Tested: The North Face Rolling Thunder 36

Head off for a week or so of adventure that entails more than one activity, with a few airport transfers thrown in, and you’ve got a slight dilemma on your hands in regards to how to carry all your gear.
By Justin Walker December 16, 2019 Reading Time: 3 Minutes

Think of seven days mountain biking, trekking and camping – and equipment needed – and suddenly any ideas of travelling light go out the window, not to mention having to lug it all through airport transfer areas.

As a long-term user of duffel bags, I have shouldered the burden of the occasionally too-ambitious heavy load when in transit, so it was with great anticipation that I got my hands on The North Face’s Rolling Thunder 36. This big bopper is a wheeled duffel that combines all the robust build quality TNF’s duffel bags are renowned for, along with a hard nylon bottom, and the welcome (for this, ahem, ageing adventurer) ‘assist’ of a wheeled base.

The North Face Rolling Thunder 36 isn’t shy in the size department but for anyone heading off on a multi-activity trip where they need to lug all their equipment, it’s perfect.

The North Face has tweaked the design from the previous model, with the idea of improving the way it carries luggage, and for when in transit. The larger wheels are one of these updates, as are the angled haul straps on each side of the bag’s top. The previous model had a pull-out centre handle and I was a bit nonplussed as to why TNF would change this until I thought of just how much load-weight goes through those narrow metal tubes of the pull handle. The two angled straps are thick, robust material stitched and bar-tacked to the main bag shell. They work very well.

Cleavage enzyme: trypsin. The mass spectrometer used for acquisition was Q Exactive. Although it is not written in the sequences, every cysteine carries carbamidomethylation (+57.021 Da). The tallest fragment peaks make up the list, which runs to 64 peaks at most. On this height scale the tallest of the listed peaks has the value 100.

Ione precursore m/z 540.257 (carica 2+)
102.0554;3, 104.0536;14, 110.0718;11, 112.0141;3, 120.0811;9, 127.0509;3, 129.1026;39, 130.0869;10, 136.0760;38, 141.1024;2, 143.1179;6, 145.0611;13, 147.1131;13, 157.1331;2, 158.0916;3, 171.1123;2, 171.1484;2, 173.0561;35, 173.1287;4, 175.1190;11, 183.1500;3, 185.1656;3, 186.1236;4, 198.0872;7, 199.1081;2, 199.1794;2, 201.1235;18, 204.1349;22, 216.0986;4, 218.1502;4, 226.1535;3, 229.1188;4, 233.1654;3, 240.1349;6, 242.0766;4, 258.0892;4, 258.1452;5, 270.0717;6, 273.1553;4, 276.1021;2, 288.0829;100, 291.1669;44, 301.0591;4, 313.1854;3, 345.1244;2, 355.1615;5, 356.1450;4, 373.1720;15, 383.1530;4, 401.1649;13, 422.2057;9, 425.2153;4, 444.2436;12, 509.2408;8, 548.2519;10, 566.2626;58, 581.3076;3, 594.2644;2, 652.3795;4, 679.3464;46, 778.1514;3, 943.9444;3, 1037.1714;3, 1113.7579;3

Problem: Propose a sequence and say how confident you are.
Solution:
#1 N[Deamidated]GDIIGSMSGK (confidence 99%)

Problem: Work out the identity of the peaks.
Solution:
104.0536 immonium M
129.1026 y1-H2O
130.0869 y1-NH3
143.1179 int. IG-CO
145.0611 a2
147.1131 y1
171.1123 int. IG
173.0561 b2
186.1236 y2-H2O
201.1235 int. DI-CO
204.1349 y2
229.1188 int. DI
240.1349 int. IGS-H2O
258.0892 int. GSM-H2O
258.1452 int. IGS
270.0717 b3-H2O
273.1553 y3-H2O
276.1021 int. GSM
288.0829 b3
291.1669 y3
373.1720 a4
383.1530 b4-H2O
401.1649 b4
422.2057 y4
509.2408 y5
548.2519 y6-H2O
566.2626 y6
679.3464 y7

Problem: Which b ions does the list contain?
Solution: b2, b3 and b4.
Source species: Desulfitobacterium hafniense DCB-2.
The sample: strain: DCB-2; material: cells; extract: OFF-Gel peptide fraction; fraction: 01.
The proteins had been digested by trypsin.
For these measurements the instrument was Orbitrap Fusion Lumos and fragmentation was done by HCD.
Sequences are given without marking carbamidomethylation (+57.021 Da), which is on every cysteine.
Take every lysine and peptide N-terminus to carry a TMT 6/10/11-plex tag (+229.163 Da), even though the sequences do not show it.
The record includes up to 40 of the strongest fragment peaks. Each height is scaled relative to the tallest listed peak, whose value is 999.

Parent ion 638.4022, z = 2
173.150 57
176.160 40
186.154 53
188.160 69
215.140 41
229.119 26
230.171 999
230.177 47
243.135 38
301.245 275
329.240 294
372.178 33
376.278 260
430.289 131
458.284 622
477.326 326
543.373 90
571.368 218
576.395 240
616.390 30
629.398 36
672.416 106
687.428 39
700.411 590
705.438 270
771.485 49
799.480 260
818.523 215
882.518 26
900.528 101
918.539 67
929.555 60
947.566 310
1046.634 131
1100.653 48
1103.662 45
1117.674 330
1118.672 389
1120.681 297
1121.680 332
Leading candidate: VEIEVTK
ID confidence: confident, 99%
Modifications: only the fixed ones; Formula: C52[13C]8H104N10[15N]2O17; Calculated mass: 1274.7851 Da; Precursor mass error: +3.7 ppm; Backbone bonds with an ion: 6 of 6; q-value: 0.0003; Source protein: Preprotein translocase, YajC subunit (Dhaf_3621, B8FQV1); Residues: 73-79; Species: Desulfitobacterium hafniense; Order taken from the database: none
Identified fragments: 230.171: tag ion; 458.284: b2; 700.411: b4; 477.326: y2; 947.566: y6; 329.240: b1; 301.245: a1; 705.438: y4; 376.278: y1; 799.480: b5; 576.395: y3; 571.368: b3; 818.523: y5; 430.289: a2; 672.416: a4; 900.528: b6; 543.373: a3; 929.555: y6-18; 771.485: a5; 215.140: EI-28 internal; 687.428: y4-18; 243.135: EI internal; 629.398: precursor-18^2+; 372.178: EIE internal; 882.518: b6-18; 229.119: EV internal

The two straps at the top of the Rolling Thunder 36 are angled to allow for ease of use when negotiating crowded airport terminals.

The Rolling Thunder’s heavy-duty nylon back panel provides excellent rigidity and load capacity for its weight (the whole bag weighs 4.6kg – not bad for 155 litres capacity and robust construction – but that still takes a toll on your luggage weight limit). Additional features include two external pockets as well as one smaller one on the top. There’s another external zipped compartment that is perfect for stowing your dirty gear. Add in a ‘Sherpa’ strap that enables attachment of a separate backpack, coated daisy chains that provide excellent lash points, and you can secure plenty of additional gear if that 155 litres of internal space ain’t enough. Measuring 450mm x 910mm x 400mm the Rolling Thunder still fits on the regular luggage conveyor belt, too.

A recent Oregon adventure road trip, where mountain biking, hiking and some paddling were on the agenda, proved the benefit of a big bag that is easy to move between airport check-in points and also to and from your vehicle and accommodation. Even with my bike helmet, hydration pack, bike shoes, hiking shoes and general gear, the Rolling Thunder 36 was still not full – a welcome surprise and heartening for any future adventures where I would otherwise be concerned about not having enough space. Besides the appeal of all that space, the Rolling Thunder’s capacity and ease of use ups its versatility; our next family camping trip will see it do duty as not only my luggage-lugger, but for my two kids as well. Now that’s going to be interesting…

RRP: $550 www.thenorthface.com.au